Fifth Branch Science Advisers as Policymakers

ISBN-10: 0674300629
ISBN-13: 9780674300620
Edition: 1990
Authors: Sheila Jasanoff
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Description: How can decisionmakers charged with protecting the environment and the public's health and safety steer clear of false and misleading scientific research? Is it possible to give scientists a stronger voice in regulatory processes without yielding  More...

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Book details

List price: $35.00
Copyright year: 1990
Publisher: Harvard University Press
Publication date: 8/19/1998
Binding: Paperback
Pages: 318
Size: 6.25" wide x 9.50" long x 0.75" tall
Weight: 0.946
Language: English

How can decisionmakers charged with protecting the environment and the public's health and safety steer clear of false and misleading scientific research? Is it possible to give scientists a stronger voice in regulatory processes without yielding too much control over policy, and how can this be harmonized with democratic values? These are just some of the many controversial and timely questions that Sheila Jasanoff asks in this study of the way science advisers shape federal policy. In their expanding role as advisers, scientists have emerged as a formidable fifth branch of government. But even though the growing dependence of regulatory agencies on scientific and technical information has granted scientists a greater influence on public policy, opinions differ as to how those contributions should be balanced against other policy concerns. More important, who should define what counts as good science when all scientific claims incorporate social factors and are subject to negotiation? Jasanoff begins by describing some significant failures--such as nitrites, Love Canal, and alar--in administrative and judicial decisionmaking that fed the demand for more peer review of regulatory science. In analyzing the nature of scientific claims and methods used in policy decisions, she draws comparisons with the promises and limitations of peer review in scientific organizations operating outside the regulatory context. The discussion of advisory mechanisms draws on the author's close scrutiny of two highly visible federal agencies--the Environmental Protection Agency and the Food and Drug Administration. Here we see the experts in action as they deliberate on critical issues such as clean air, pesticide regulation, and the safety of pharmaceuticals and food additives. Jasanoff deftly merges legal and institutional analysis with social studies of science and presents a strong case for procedural reforms. In so doing, she articulates a social-construction model that is intended to buttress the effectiveness of the fifth branch.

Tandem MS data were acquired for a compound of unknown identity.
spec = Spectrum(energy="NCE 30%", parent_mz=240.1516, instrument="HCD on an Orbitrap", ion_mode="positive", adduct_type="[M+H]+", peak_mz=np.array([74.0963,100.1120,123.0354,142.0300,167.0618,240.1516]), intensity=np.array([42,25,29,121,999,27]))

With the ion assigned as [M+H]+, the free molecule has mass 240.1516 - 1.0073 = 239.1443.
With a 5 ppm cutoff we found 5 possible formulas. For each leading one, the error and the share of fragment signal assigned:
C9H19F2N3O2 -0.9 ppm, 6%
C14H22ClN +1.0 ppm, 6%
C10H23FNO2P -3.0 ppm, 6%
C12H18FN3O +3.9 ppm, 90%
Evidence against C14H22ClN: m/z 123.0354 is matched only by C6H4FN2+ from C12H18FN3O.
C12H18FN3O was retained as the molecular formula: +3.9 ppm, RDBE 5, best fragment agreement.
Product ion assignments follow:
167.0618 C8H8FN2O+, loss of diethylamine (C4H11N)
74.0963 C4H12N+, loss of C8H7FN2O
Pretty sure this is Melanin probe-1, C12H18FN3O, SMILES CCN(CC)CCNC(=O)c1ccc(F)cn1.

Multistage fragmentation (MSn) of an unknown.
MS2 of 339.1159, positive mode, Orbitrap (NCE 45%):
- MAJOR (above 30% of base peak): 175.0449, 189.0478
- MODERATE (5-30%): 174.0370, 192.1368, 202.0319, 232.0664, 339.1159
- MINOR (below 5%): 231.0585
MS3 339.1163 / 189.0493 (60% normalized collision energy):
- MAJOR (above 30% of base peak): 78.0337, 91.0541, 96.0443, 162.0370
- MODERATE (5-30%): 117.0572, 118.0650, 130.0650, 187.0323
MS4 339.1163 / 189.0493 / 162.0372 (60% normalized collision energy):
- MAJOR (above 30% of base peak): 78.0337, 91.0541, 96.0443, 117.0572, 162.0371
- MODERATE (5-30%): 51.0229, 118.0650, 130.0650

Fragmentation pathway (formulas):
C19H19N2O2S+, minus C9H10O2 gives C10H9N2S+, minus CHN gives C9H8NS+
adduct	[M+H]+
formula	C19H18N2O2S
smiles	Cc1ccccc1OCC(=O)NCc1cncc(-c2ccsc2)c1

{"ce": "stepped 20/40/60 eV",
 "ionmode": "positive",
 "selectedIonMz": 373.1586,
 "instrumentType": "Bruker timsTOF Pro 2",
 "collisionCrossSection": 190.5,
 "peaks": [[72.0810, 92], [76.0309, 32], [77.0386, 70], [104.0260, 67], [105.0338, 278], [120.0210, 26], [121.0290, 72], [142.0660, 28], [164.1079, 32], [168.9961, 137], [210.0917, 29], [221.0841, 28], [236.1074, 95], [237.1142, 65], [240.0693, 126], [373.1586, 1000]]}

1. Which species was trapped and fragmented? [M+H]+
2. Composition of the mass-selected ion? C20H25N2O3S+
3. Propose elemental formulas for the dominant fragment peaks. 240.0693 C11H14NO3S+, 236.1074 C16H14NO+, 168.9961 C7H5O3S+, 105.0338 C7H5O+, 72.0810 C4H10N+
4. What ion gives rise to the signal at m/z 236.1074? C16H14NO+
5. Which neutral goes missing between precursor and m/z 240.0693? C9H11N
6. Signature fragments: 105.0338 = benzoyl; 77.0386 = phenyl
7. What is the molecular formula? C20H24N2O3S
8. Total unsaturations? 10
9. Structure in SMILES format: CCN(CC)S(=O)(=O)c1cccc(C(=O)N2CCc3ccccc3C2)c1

Rationalizing Politics
The Rise of Social Regulation
Science and Policymaking
Expertise and Trust
The Contingency of Knowledge
The Reform Debate
An Alternative Approach
Flawed Decisions
Nitrites 2,4,5-T Love Canal
Estimates of Occupational Cancer
The Technocratic Response
A Critical Counterpoint
Science for the People
The Rationale for Public Science
The ""New"" Expert Agency Scientific Advice and Open
Government Judicial Review of Science Policy
The Weakening of the Paradigm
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